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They will conclude the lesson by offering solutions for meeting the challenges created by religion and immigration. Learn More. What's New. At other times, religious groups have accommodated to one another, as in the Middle Colonies, where rampant ethnic and religious diversity forced various groups to find some way to coexist.

New Netherland provides a particularly graphic example.

II. A Portrait of Religious Affiliation in America

In Giovanni da Verrazano, an Italian navigator in the service of France, discovered the inlet to what is now New York harbor through the Narrows that now bears his name. Hudson failed in his search for a northwest passage to Asia, but he opened the way for immigration. The first group of settlers to disembark at Manhattan were Walloons, French-speaking Belgians, followed soon thereafter by a modest influx of Dutch, Germans, and French. The English Conquest of New Netherland a decade later further added to the diversity of the colony renamed in honor of the Duke of York, and English attempts to tame some of the religious and ethnic diversity of their new colony met with considerable resistance.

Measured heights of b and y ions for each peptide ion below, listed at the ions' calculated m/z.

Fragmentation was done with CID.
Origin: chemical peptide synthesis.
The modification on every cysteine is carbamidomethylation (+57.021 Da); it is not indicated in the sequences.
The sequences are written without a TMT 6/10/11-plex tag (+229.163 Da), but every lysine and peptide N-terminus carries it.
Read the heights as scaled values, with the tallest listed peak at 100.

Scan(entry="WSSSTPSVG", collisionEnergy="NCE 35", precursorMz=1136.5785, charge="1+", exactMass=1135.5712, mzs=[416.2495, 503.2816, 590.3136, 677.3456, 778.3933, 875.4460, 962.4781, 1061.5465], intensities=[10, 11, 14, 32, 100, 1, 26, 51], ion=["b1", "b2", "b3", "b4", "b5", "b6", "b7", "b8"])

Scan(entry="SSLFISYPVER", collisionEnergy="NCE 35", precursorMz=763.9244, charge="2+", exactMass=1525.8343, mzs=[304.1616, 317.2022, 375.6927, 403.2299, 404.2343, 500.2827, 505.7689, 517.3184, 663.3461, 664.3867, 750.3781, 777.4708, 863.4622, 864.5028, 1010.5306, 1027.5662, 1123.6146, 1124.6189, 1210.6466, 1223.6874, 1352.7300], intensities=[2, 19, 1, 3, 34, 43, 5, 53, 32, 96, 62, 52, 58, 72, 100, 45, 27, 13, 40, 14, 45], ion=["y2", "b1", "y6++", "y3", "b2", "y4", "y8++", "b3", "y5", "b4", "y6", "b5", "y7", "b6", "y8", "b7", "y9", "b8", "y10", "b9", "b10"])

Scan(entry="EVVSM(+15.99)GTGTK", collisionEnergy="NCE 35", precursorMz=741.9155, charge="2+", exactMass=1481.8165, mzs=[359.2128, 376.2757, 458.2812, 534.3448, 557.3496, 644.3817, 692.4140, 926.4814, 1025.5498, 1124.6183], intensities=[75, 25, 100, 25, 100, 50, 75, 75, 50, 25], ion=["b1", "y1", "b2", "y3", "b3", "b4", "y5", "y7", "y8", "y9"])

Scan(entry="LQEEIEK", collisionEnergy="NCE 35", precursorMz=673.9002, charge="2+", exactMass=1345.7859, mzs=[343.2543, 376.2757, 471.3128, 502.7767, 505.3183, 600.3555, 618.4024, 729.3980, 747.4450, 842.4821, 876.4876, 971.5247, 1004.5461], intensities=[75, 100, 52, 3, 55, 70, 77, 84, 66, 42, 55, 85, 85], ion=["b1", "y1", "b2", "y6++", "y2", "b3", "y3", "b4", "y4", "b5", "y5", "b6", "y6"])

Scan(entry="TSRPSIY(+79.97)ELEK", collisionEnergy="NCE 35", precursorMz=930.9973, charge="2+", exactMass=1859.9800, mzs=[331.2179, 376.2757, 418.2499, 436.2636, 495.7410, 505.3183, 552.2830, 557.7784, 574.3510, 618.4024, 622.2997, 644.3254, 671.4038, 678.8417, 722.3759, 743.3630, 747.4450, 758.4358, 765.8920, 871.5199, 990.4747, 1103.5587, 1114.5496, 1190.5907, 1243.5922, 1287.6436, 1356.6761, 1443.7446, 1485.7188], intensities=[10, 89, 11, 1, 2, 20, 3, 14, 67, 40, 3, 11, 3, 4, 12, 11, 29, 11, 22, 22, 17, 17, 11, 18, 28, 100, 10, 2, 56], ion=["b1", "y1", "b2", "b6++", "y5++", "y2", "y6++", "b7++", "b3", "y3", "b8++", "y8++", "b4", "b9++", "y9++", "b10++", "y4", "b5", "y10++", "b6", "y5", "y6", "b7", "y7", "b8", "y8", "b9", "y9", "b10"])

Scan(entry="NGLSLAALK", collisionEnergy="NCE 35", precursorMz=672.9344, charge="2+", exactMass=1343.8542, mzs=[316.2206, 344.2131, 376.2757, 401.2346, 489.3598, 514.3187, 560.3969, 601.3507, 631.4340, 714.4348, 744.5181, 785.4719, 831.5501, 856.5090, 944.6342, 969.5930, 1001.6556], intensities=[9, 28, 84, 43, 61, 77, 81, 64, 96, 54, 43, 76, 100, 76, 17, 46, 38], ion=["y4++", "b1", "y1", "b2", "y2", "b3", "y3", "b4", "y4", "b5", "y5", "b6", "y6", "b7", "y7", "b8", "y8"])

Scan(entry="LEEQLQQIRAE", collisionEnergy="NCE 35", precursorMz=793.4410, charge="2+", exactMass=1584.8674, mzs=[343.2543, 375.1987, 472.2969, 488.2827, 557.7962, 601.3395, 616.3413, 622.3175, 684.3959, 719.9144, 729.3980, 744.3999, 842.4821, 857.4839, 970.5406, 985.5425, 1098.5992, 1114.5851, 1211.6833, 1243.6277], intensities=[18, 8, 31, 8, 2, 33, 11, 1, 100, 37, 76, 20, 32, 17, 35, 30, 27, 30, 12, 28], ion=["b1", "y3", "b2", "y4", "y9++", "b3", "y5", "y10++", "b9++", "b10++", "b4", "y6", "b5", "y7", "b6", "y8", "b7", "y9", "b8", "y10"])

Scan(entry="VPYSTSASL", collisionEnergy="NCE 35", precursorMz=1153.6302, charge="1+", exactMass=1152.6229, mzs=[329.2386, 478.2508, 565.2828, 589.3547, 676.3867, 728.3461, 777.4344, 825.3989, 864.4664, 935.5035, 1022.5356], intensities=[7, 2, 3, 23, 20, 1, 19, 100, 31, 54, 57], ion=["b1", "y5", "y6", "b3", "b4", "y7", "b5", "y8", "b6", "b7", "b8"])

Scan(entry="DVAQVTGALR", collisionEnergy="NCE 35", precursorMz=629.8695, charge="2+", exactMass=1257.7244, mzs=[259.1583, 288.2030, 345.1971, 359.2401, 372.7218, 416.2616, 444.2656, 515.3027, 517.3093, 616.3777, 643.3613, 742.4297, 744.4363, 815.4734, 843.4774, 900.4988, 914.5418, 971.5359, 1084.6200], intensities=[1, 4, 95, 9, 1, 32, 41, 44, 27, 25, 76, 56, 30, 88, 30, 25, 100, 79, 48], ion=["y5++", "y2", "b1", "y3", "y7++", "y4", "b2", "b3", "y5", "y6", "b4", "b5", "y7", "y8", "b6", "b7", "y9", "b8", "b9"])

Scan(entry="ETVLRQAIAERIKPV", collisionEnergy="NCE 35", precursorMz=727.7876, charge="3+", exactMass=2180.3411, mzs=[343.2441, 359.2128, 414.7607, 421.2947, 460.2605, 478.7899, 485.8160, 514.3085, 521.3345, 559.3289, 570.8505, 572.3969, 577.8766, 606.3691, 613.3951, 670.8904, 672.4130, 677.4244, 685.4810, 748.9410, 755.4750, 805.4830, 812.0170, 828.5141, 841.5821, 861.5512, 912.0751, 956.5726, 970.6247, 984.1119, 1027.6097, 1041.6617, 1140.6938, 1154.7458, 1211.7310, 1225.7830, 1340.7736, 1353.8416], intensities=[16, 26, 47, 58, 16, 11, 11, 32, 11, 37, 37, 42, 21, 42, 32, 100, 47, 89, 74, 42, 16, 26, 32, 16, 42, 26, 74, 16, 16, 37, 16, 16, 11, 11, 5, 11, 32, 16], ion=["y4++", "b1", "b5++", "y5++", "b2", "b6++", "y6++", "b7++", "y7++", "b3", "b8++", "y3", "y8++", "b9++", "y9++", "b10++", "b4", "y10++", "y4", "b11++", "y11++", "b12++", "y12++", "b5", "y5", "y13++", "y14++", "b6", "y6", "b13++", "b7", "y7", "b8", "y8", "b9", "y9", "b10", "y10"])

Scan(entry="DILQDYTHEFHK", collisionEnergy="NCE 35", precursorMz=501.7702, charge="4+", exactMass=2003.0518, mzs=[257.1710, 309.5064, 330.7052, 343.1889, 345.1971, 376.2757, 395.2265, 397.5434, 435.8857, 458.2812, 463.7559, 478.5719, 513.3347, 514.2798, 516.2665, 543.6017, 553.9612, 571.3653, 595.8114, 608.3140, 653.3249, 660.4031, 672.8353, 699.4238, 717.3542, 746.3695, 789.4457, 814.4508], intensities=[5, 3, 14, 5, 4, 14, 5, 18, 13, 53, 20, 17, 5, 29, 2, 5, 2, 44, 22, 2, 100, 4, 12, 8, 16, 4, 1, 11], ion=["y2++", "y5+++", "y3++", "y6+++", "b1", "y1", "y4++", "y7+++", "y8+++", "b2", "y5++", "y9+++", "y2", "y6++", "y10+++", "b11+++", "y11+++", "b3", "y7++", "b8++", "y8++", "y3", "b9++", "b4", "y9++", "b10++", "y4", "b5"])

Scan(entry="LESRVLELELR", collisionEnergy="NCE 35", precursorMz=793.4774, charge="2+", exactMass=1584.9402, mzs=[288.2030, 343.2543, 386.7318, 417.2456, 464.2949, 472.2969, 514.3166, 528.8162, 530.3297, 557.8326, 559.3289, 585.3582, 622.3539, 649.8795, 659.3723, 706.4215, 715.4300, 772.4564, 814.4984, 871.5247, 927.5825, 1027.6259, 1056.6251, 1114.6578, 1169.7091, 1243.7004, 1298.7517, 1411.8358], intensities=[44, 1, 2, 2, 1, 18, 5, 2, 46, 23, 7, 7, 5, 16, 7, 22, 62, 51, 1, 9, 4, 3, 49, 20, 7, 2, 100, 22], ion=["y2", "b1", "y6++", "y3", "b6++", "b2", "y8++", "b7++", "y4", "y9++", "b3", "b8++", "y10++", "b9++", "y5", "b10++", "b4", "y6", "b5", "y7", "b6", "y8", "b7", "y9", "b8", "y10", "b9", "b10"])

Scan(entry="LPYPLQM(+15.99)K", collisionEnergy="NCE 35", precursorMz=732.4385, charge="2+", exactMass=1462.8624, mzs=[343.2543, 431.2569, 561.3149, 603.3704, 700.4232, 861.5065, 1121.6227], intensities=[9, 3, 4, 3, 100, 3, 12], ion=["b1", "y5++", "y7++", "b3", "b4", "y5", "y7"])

In contrast with most of New England, where the Puritans sought to impose religious uniformity, other colonies in the Middle Atlantic were also characterized by pluralism. Further south, the Swedes, flush from their crucial engagement in the Thirty Years War, sought to establish a beachhead in the New World with settlements along the Delaware River, settlements that yielded to Dutch rule in and then to the English nine years later. Williams, a Puritan minister who arrived in Salem, Massachusetts, in , quickly ran afoul of the Puritan ministers because he recognized the dangers to the faith of too close an association between religion and the state.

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The notion of disestablishment, the absence of a state religion, was utterly unprecedented in England and Europe, but New York had been functioning for decades with de facto disestablishment, proving that religious pluralism posed no threat to the secular order and that government could function without the backing of a particular religion. The absence of an established religion means that all religious groups are free to compete in this marketplace, and to extend the economic metaphor American history is littered with examples of religious entrepreneurs who have competed for a market share.